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Opinion

Oceans: Our First Line of Defense Against the Impacts of Climate Change

The Red Sea's reef is one of the longest continuous living reefs in the world. Credit: Unsplash/Francesco Ungaro

MONTEREY BAY, California, Nov 29 2023 (IPS) - Just a few weeks ago, UN Secretary General Antonio Guterres opened the Climate Ambition Summit with a warning that by failing to act on the climate crisis, he said “humanity has opened the gates of hell.” Could not say it more strongly. And he also said, as you may recall, we’re moving “toward a dangerous and unstable world.”

So, with COP28 negotiations starting at the end of the month (Nov 30-Dec 12), I wanted to share some thoughts about why it’s absolutely essential to place the ocean front and center in the climate conversation because healthy ocean can be one of our best defenses against climate change, and too often it’s not even part of the conversation. It can help us avert catastrophe and shape-adjust a sustainable world where both people and nature thrive.

So, the ocean’s the largest ecosystem on the planet, and really our first line of defense against the impacts of climate change. It’s absorbed 25 percent of the carbon dioxide that gets emitted, and also, it’s absorbed 90 percent of the excess heat we’ve put into the atmosphere since the beginning of the Industrial Revolution. So that is a huge service that it’s providing for us.

The good news is, it’s resilient. And when we act to restore the health of the ocean where it’s been damaged, it responds. And then it can, once again, begin to deliver the vital ocean services that enables life to exist here on the planet. But unfortunately, it’s not, “too big to fail.”

As land creatures, of course, we are probably not wired much to think about the ocean. We live here on land, we breath air, and we really don’t think much about how its cycles are tied to our lives and the ability for life to exist here on the planet, and most importantly, how our choices affect it. And selfishly, we really need to start doing that.

So, ocean marine life provides a fifth of the animal protein we eat, and that may be a low estimate. But it is a major piece of food security on the planet. Its waters carry more than 90 percent of the world’s trade, moving goods and raw materials more cost-effectively than by any other means. And its shores are home to nearly half the people on Earth.

The ocean is truly, as we think about it, the blue heart of the planet. It’s the heart of our planet system most importantly; its currents and winds circulate heat and moisture around the planet, and the weather patterns that we associate it with all the different places where we live are all due to ocean and the stability that we’ve had in our climate over all this time, which is now being disrupted, as we’ve been so reminded, especially as the years go by. And, climate change is now fundamentally disrupting these ocean processes that sustain life on Earth.

Of course, sea level rise is putting at risk tens of millions, if not hundreds of millions, of coastal people, and often in the most vulnerable communities where there’s no protection, no building zoning to enable people to survive severe weather. And, intensifying harms as we’ve seen every day are costing billions of dollars, not to mention endangering lives, including here in the U.S. and everywhere. So, it’s really – it’s time to recognize that human health is directly tied ocean health.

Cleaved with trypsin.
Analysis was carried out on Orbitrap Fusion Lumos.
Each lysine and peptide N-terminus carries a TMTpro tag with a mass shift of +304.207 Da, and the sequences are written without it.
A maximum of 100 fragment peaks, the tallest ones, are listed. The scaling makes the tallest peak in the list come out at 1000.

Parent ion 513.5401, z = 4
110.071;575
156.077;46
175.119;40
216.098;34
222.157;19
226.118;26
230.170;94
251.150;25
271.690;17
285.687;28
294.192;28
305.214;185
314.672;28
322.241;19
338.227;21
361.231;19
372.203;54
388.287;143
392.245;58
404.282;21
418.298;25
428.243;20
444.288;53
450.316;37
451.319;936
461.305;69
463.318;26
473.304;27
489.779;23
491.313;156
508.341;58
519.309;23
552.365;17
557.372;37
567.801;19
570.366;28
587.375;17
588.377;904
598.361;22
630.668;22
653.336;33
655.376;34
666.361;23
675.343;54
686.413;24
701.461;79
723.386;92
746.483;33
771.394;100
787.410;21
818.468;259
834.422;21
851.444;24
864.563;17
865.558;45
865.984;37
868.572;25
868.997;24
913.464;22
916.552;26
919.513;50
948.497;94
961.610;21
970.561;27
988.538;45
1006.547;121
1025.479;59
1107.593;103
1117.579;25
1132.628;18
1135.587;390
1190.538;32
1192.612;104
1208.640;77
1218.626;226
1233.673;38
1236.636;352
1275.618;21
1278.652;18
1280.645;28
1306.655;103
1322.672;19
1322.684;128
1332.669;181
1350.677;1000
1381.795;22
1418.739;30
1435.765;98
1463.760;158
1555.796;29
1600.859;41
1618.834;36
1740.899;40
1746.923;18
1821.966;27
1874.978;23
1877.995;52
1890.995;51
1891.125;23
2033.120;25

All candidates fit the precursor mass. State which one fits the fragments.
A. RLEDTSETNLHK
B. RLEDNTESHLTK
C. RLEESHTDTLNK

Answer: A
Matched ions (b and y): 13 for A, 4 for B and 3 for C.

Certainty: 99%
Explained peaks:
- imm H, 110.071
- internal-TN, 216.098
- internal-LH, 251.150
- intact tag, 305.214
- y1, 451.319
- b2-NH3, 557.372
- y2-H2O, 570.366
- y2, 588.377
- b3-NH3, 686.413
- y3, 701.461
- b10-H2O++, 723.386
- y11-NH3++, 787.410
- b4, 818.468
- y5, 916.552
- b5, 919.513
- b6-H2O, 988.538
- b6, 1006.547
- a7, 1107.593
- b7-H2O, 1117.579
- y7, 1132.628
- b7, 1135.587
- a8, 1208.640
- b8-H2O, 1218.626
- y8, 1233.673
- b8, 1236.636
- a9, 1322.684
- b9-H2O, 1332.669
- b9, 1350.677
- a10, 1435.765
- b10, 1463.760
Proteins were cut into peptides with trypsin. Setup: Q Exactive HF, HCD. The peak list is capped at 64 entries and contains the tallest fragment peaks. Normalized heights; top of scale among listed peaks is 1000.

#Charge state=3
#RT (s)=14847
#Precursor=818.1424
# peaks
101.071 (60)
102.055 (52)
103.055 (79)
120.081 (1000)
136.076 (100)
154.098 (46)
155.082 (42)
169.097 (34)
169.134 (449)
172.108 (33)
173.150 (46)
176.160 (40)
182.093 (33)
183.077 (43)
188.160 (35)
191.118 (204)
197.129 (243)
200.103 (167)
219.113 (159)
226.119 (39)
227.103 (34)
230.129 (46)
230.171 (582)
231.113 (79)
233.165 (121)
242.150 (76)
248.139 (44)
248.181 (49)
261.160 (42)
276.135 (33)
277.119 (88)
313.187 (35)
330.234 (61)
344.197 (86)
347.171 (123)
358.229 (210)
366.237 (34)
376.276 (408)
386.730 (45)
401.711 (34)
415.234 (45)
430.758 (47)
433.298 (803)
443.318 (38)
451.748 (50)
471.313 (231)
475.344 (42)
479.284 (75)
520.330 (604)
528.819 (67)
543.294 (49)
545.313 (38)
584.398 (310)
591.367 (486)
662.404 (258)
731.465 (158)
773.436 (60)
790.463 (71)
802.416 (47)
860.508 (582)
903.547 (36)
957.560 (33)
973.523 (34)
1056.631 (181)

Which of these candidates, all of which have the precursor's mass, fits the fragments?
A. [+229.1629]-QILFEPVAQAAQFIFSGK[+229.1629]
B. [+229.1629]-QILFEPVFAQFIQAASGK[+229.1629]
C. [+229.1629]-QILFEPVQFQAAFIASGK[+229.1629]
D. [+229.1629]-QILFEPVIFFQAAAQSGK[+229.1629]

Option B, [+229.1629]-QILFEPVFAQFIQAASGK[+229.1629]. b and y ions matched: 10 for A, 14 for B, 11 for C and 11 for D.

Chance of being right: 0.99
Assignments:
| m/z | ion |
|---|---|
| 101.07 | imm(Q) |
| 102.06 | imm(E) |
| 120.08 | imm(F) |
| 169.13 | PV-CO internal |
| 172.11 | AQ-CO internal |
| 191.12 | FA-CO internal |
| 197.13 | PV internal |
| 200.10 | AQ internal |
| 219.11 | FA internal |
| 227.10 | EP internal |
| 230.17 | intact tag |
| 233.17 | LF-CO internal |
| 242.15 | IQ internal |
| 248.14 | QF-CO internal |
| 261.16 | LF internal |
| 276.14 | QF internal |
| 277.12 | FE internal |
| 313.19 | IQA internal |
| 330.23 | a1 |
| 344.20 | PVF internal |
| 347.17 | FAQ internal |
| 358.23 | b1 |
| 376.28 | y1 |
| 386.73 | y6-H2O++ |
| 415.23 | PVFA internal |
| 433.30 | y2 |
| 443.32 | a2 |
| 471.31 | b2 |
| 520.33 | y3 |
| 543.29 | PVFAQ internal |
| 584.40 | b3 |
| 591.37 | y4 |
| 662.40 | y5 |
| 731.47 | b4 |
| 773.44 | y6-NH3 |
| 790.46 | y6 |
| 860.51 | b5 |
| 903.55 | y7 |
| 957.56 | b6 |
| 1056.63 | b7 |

Really, when you think about it, when we protect the blue heart of the planet, we are protecting home to the greatest diversity of life on our planet, and in so doing we’re safeguarding ourselves.

Well, so what does protecting the ocean look like? For starters, it means reversing destruction of the coastal habitats, where of course people love to live; creating more global marine protected areas where ecosystems can be intact and have a better chance of surviving and enduring through all the changes happening.

And something the Monterey Bay Aquarium has been spending a lot of time and energy on in the past 25 years has been ending unsustainable fishing and aquaculture practices because fishing and our extraction of biomass and marine life from the ocean is kind of our most basic relationship with the ocean that is damaging its ecosystems, and it’s something we know how to fix; that’s the thing about it.

So, along with sustainability of fisheries and aquaculture, we need to start helping coastal communities prepare for the changes that are already underway and adapt to these impacts of extreme weather and sea level rise.

We need to invest in science, the bedrock of good decision-making, and this has been such an essential piece of moving toward effective fisheries management; when you don’t have data, you can’t make plans to get things on a good track, and the same is absolutely true for really most of the ocean, especially the deep sea, where we’ve had very, very little information.

And of course, we need to use the science along – that we’ve invested with to inform any future plans. Of course, front and center of late is the discussion of mining the sea floor, which is really a case where we just are flying blind.

We have so little information about what’s there and what disruption we would cause, and we need to hit a big pause, hit the pause button on that, on that front, so we don’t rush headlong into the mistakes we’ve made on resource extraction on land without understanding the consequences.